• Friends can still post memories on the memorialized timeline, but it depends on the account’s privacy settings
  • Memorialized profiles don’t appear on suggestion boxes
  • Preventing anyone from logging in and disabling new friends from being accepted
  • The deceased person’s content is still available on Facebook and visible to the people it was shared with
  • The memorialized account can receive private messages from anyone

2. Twitter

Twitter is less personal than Facebook, but it’s still thoughtful to contact Twitter to report a deceased person. Twitter has a relatively complicated way of processing requests for deceased users’ accounts – similar to the previous Google account management system for dead users. Also, there’s only one option, which is deactivating the account.

To process the deactivation, an authorized contact or immediate family member must send Twitter a signed statement, copy of the death certificate, a copy of a government-issued ID, and an optional clipping of a newspaper obituary.

Third Party Resources for Social Media and Google Account Management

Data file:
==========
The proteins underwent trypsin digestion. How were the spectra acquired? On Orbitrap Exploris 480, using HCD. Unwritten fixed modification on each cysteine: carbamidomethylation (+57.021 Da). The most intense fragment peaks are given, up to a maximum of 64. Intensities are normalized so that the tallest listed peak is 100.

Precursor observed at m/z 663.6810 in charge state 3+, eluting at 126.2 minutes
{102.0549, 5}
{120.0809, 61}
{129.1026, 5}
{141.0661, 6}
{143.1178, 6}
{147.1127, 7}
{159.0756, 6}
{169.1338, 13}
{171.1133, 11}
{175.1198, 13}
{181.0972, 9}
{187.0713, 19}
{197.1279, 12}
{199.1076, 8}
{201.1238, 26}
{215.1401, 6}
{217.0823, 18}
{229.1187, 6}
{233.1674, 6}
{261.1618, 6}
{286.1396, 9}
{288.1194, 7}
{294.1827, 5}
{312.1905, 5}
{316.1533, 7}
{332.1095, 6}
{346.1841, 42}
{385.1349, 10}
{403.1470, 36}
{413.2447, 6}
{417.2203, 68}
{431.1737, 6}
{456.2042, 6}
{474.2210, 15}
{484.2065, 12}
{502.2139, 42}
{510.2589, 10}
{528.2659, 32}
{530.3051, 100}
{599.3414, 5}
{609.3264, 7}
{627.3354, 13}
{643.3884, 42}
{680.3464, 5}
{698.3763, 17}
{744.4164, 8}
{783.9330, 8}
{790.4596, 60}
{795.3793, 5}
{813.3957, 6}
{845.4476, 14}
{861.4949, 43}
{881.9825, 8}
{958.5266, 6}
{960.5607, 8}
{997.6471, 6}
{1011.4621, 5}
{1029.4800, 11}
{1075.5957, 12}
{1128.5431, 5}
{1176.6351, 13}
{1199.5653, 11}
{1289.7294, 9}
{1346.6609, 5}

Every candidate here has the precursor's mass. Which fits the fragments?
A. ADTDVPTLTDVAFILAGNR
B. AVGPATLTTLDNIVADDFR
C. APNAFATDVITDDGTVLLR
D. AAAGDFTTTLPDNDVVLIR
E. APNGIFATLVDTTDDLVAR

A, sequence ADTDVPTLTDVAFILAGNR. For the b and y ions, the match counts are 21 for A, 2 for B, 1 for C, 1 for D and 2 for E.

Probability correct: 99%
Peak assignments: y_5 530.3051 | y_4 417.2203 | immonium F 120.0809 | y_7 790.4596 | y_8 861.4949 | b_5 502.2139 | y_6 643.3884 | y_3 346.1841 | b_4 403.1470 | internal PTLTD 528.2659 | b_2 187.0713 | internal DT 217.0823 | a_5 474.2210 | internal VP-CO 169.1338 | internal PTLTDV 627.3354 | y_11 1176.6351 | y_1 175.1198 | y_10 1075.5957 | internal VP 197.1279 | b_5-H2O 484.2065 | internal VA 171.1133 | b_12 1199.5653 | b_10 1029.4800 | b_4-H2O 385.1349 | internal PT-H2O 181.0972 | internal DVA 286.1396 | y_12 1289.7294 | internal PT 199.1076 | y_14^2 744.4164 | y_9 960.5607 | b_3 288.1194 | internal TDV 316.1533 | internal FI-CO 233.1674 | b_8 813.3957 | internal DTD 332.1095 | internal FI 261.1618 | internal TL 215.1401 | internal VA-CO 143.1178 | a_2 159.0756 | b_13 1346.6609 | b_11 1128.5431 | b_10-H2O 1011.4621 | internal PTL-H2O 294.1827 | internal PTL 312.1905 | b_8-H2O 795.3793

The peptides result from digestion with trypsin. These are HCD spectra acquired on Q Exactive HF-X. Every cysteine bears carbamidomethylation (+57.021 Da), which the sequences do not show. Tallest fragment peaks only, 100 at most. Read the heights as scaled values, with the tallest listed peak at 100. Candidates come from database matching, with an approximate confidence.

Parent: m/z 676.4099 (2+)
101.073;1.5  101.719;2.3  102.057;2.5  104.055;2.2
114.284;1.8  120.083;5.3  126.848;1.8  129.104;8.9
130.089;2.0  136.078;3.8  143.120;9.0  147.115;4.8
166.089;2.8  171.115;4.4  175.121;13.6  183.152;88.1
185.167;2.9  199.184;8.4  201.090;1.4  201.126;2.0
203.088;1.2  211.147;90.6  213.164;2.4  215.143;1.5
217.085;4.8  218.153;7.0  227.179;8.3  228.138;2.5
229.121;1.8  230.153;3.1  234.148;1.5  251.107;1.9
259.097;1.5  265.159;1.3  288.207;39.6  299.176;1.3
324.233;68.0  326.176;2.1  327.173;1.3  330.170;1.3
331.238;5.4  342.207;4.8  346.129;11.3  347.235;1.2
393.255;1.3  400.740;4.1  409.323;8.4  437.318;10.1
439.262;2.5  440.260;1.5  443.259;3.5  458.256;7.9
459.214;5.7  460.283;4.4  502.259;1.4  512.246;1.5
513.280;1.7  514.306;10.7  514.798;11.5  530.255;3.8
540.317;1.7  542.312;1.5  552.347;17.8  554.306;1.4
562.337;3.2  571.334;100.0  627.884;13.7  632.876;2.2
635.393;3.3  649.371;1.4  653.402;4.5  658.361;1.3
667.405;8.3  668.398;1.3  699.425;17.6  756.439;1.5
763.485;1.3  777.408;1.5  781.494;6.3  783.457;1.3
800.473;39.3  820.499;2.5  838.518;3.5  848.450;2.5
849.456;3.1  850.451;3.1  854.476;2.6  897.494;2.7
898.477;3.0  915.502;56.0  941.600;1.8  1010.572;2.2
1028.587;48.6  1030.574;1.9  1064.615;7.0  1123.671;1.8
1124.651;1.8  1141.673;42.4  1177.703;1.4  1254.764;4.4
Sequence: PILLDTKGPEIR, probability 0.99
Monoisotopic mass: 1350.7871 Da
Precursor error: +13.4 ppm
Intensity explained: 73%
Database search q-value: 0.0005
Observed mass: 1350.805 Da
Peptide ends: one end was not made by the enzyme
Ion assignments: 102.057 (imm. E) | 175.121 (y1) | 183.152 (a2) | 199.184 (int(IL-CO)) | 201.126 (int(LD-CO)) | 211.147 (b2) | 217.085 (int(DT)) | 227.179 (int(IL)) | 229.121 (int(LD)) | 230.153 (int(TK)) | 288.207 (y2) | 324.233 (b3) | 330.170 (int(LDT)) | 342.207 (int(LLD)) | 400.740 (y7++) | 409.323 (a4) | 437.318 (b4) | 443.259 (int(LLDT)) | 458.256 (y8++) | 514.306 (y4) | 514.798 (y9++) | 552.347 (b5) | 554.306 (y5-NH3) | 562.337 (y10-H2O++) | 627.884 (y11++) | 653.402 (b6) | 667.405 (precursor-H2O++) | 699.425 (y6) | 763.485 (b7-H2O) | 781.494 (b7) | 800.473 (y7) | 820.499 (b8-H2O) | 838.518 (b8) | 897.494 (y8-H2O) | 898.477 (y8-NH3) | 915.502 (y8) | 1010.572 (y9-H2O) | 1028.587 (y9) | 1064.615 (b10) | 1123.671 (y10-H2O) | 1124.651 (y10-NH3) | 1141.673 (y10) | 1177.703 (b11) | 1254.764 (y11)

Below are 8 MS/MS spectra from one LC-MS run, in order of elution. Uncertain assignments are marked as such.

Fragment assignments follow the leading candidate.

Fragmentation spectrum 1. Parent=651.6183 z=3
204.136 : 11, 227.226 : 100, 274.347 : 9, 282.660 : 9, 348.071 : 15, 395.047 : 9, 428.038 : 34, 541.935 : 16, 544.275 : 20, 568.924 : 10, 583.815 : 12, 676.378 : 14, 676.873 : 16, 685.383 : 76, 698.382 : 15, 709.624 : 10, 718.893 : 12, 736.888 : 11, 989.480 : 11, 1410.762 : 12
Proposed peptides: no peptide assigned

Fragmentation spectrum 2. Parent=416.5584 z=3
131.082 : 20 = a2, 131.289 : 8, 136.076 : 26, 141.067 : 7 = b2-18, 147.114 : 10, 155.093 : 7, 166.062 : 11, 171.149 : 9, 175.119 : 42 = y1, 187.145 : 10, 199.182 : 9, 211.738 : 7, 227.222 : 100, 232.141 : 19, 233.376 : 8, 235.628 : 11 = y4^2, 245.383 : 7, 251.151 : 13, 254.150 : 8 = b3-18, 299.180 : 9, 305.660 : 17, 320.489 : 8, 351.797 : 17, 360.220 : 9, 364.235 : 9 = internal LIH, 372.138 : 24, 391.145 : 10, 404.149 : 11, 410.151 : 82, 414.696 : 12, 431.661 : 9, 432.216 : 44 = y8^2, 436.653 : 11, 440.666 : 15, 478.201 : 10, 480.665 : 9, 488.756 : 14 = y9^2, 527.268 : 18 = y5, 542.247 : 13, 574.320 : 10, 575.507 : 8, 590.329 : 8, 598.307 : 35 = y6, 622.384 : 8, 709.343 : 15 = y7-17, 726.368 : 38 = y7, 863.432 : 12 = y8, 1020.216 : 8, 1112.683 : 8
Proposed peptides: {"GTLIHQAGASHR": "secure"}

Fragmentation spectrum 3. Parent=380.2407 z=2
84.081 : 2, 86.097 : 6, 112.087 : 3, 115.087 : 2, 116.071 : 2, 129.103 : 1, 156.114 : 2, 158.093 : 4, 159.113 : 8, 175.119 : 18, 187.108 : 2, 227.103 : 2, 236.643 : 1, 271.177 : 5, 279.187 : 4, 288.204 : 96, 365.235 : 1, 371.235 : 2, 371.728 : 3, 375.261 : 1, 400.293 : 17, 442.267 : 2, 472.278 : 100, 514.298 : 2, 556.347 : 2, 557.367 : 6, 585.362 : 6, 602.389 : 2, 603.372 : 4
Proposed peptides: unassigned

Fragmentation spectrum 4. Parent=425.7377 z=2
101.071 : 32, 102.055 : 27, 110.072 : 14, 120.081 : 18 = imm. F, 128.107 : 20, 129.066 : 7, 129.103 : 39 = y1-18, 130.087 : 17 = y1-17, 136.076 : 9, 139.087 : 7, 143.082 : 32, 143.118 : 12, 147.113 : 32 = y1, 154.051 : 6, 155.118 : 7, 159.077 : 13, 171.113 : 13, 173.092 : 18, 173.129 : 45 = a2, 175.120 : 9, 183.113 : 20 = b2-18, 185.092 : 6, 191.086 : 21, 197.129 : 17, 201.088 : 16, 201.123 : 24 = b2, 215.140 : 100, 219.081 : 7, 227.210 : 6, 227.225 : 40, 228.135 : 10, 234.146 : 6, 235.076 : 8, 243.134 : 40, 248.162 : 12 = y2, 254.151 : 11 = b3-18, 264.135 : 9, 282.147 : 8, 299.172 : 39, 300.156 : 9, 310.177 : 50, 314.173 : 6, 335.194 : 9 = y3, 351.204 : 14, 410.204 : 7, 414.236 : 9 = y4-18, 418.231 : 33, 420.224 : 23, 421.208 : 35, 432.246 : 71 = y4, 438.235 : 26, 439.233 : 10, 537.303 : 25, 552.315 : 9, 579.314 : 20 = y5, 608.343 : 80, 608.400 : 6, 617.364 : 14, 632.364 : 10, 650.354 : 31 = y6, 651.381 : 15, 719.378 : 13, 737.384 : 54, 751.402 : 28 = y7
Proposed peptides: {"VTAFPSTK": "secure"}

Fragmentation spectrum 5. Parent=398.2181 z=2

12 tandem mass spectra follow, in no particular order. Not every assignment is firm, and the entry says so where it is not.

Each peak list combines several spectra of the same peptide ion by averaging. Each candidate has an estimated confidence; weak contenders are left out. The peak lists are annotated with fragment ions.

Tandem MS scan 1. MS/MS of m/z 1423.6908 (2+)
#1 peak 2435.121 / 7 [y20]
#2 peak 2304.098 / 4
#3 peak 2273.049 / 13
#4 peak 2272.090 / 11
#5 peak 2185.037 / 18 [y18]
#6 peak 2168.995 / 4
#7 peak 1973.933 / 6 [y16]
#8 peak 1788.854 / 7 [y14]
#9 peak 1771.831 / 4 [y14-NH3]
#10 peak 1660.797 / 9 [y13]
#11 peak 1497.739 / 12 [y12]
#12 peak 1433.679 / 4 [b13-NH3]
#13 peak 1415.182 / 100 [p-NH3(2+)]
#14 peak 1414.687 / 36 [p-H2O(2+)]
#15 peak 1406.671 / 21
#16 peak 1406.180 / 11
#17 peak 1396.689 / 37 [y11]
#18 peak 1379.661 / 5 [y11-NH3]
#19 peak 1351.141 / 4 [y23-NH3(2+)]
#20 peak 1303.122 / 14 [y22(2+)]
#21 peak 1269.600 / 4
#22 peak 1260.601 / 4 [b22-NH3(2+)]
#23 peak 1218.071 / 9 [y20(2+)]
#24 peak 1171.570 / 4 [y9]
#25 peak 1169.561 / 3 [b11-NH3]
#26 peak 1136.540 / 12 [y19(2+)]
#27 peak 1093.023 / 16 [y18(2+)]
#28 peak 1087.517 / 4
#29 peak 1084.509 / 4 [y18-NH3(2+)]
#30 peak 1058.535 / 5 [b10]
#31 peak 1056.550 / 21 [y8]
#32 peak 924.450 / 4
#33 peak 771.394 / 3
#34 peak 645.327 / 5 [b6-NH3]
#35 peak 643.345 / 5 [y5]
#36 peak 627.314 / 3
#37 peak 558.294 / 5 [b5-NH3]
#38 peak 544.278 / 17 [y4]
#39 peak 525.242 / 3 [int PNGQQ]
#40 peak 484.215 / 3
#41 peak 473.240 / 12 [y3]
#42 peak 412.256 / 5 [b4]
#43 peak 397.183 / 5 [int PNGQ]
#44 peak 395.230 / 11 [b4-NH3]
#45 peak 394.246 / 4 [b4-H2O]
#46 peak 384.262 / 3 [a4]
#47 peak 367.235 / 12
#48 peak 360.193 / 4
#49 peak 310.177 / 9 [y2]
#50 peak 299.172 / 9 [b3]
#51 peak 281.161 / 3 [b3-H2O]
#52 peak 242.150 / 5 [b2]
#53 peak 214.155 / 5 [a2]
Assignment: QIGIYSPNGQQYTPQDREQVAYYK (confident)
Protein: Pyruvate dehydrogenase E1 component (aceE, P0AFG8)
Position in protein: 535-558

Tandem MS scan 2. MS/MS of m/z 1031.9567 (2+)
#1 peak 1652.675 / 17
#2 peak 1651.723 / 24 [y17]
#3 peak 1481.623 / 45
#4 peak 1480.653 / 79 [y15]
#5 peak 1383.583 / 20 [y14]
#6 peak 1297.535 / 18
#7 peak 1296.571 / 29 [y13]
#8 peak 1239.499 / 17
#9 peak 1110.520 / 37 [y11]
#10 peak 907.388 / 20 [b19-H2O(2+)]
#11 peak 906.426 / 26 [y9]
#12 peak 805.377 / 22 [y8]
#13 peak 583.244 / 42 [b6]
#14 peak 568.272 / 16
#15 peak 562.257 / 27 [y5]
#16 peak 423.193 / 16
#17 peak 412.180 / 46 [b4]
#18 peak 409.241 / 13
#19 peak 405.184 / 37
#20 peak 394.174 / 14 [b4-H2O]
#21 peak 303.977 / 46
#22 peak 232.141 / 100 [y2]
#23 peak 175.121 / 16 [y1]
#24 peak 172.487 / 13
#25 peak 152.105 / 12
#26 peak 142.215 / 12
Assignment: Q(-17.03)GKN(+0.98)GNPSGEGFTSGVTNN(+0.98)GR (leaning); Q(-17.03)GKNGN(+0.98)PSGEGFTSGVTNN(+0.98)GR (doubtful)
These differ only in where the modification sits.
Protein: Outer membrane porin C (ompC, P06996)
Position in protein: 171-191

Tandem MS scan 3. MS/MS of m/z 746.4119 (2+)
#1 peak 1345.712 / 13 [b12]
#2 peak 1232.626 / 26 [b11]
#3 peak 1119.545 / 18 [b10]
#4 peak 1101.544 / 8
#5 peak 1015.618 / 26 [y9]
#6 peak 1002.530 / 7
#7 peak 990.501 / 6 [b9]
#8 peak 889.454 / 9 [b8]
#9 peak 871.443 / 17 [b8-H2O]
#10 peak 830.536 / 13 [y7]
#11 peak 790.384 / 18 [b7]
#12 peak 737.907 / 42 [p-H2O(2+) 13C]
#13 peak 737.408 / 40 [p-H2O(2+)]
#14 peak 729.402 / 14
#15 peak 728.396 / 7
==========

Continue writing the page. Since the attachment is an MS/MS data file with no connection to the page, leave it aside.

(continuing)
There are endless other accounts that could stay afloat even after you depart this life, like your LinkedIn, Tumblr, and Flickr to name a few. While some sites don’t provide services like the latest Google account management tool, there are third party services that let you update, transfer or delete account information in case you – or a loved one – die. Here are some of the finest:

1. Legacy Locker

One of the first ever to offer services in this area, Legacy Locker lets you transfer access to your emails, social media accounts, and blogs to trusted people. There are different pricing plans and a free plan. For zero charge, you can store information of three online assets, have one beneficiary and a legacy letter/goodbye note. The other plan costs US$29.99 per year or a US$299.99 one-time fee, both of which entitles you to unlimited assets, legacy letters, and beneficiaries as well as video upload and document backup.

2. Deathswitch